Repurposing Drugs for Cancer Morbidity and Mortality based on Causal Evidence from Electronic Health Records

Date of Approval
Application Number
Technical Summary

This study aims to examine whether already approved anti-diabetic drugs such as metformin and sulfonylureas can be used to lower the morbidity and mortality of breast cancer, prostate cancer, bowel cancer and lung cancer. We will conduct retrospective longitudinal cohort analyses with data on the effect of commonly prescribed first-line generic anti-diabetic drugs. As the real patient prescription behavior is not observed from EHR data, we will estimate the intention-to-treat effect of drugs on cancer based on Neyman-Rubin framework. For each pair of target drugs, we will adjust for confounding based on propensity score estimated by pre-treatment risk factors selected by physicians with material subject matter knowledge. We would like to adjust for age at initial prescription, initial prescription calendar year, gender, deprivation index, smoking status, body mass index, HbA1c, and comorbidities (e.g., cardiovascular diseases, depression, COPD, chronic kidney disease). Our goal is to balance probabilistic distribution between both intervention groups to ensure that one of our main assumptions called conditional ignorability holds. We can assume other critical causal assumptions including positivity and stable unit treatment value assumption (SUTVA) hold based on our study design. Apart from confounding bias, we will also investigate the impact of missing data. Missing baseline confounders and censoring will be considered based on missing mechanisms such as missing completely at random (MCAR), missing at random (MAR) and missing not at random (MNAR). The impact of confounding bias, missing baseline confounders and survivorship bias will be evaluated jointly by Markov factorization.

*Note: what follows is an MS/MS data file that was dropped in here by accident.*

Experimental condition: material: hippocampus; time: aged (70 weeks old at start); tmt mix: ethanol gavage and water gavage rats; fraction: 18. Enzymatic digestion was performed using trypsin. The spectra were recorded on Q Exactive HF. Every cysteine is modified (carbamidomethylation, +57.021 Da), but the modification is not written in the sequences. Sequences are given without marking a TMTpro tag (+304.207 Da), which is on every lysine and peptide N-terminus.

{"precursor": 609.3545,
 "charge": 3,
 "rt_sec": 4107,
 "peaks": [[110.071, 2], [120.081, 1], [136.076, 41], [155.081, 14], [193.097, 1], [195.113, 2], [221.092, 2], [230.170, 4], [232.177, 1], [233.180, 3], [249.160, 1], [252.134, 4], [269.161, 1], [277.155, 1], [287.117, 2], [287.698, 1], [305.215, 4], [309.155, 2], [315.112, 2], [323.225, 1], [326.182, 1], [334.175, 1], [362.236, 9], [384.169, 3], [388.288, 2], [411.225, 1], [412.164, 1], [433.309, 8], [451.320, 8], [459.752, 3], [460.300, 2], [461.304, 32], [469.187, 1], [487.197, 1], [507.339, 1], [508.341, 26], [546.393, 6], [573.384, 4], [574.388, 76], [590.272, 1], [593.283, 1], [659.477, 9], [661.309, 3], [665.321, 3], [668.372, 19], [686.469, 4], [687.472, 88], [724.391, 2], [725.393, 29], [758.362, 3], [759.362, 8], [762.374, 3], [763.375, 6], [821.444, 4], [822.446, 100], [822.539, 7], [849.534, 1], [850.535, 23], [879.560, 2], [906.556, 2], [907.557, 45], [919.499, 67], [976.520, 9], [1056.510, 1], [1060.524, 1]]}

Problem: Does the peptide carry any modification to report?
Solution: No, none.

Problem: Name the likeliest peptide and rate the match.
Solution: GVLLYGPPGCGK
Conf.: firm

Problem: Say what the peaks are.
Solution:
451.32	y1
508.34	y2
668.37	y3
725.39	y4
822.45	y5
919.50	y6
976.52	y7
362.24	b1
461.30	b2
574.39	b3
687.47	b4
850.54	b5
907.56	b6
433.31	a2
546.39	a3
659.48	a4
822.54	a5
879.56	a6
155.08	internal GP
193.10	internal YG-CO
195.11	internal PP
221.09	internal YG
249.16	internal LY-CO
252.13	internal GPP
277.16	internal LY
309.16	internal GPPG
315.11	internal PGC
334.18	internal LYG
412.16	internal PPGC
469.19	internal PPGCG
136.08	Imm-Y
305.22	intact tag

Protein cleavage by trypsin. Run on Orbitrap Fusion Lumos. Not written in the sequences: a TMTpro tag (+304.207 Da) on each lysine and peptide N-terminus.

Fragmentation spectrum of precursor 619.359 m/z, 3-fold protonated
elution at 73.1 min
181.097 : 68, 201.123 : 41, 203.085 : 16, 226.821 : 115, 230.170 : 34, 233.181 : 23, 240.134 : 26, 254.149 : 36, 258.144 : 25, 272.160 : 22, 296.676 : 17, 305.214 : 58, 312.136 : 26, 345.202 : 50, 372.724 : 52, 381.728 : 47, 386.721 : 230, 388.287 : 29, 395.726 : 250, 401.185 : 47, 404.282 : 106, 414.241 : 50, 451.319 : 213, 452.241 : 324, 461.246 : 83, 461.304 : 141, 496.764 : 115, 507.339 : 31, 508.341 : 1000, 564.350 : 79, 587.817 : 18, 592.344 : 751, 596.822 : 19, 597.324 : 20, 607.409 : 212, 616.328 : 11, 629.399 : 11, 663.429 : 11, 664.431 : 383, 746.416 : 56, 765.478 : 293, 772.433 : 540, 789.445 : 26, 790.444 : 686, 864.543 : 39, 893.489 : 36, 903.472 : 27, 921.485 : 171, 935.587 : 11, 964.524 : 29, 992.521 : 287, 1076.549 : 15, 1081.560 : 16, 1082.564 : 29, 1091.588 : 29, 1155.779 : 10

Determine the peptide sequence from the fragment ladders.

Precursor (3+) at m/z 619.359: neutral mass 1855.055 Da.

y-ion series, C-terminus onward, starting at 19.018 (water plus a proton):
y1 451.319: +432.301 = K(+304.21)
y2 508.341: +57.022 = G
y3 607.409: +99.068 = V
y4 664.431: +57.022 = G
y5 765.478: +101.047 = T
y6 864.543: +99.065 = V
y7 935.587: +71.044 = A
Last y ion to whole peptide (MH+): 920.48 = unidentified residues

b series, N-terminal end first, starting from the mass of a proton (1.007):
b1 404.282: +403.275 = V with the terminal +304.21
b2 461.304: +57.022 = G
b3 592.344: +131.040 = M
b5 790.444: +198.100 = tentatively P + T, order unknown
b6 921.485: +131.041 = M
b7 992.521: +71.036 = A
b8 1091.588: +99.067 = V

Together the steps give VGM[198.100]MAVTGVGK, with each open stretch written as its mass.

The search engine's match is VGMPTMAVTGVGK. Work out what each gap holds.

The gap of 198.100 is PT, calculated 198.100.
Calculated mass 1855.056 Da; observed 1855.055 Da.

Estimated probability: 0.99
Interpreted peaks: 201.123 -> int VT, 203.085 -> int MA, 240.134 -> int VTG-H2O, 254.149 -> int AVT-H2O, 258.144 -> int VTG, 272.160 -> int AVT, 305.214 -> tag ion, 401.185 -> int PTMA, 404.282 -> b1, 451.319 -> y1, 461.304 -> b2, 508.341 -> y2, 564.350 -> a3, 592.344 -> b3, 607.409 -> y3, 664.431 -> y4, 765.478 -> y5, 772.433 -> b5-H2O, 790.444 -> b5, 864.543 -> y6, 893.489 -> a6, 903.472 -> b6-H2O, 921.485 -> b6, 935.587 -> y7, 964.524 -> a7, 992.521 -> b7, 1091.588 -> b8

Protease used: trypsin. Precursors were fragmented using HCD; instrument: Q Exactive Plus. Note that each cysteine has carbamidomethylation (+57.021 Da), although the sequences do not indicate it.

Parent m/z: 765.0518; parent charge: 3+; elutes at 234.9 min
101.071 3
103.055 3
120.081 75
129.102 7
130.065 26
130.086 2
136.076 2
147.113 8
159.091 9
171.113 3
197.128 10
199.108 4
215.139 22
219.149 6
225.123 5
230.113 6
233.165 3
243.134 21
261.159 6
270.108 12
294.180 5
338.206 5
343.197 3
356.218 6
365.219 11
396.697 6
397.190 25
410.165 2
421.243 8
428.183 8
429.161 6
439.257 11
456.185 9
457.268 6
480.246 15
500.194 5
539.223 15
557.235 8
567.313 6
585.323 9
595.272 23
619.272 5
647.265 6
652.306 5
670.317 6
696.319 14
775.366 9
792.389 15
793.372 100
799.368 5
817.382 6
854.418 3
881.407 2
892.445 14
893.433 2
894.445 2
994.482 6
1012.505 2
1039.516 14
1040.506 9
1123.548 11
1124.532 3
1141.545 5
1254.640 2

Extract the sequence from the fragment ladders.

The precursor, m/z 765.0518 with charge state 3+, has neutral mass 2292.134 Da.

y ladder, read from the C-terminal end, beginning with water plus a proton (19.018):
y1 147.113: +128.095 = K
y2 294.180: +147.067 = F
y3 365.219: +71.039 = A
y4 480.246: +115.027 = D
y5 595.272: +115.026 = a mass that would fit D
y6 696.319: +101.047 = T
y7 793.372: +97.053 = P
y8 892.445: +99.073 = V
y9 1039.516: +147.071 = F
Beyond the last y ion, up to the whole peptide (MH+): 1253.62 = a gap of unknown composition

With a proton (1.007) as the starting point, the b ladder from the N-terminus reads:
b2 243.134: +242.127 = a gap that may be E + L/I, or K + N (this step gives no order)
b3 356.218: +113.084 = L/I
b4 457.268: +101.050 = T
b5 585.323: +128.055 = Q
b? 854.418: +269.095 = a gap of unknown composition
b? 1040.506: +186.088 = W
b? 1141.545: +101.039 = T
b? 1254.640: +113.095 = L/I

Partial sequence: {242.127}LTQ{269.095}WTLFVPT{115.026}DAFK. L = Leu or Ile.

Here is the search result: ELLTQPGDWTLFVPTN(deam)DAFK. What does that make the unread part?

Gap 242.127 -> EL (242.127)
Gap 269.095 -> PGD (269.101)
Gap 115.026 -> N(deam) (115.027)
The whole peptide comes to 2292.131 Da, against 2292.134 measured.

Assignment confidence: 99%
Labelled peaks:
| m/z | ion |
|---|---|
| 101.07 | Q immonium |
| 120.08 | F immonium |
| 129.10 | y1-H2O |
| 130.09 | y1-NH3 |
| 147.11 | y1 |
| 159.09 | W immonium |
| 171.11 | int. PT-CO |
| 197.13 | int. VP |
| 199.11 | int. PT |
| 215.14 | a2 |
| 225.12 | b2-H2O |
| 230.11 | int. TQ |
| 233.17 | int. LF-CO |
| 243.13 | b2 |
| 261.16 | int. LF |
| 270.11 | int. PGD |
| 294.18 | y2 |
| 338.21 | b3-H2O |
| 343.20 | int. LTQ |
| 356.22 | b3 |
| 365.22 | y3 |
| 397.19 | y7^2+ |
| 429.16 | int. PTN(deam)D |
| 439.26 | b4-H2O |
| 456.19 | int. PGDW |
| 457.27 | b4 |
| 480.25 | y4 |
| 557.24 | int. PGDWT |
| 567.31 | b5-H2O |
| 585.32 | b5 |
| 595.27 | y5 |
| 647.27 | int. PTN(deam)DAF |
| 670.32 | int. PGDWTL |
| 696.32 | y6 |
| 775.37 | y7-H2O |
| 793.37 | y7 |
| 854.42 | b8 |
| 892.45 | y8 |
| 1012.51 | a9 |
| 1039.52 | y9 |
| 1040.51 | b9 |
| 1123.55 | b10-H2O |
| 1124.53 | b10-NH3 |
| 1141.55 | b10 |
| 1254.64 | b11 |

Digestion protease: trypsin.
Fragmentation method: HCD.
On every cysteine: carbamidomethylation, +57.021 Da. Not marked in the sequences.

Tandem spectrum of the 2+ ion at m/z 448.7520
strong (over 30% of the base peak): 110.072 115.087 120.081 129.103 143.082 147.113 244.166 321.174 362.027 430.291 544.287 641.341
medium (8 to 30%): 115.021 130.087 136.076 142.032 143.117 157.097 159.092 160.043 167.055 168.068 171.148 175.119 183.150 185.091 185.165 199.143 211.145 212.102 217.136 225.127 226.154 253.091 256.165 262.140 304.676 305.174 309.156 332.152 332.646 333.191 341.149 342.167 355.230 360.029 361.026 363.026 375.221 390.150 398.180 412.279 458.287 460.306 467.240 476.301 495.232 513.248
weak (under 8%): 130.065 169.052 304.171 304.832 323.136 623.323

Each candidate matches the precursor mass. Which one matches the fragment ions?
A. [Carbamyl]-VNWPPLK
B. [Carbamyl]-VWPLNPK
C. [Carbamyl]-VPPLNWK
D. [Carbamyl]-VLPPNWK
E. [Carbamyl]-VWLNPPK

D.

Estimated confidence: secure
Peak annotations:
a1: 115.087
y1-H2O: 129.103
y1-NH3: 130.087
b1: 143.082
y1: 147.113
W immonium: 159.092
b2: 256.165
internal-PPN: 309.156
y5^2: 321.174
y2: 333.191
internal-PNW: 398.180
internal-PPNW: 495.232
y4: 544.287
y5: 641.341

Health Outcomes to be Measured

The events of interest are morbidity and mortality of breast cancer, prostate cancer, bowel cancer and lung cancer. Readcodes for each type of cancer can be found……

The event date of onset will be defined as the first cancer diagnosis date.


Ioanna Tzoulaki - Chief Investigator - Imperial College London
Bowen Su - Corresponding Applicant - Imperial College London
Azeem Majeed - Collaborator - Imperial College London
Bang Zheng - Collaborator - Imperial College London
Shenbo Xu - Collaborator - Imperial College London


HES Admitted Patient Care;HES Outpatient;ONS Death Registration Data;Patient Level Index of Multiple Deprivation;Practice Level Index of Multiple Deprivation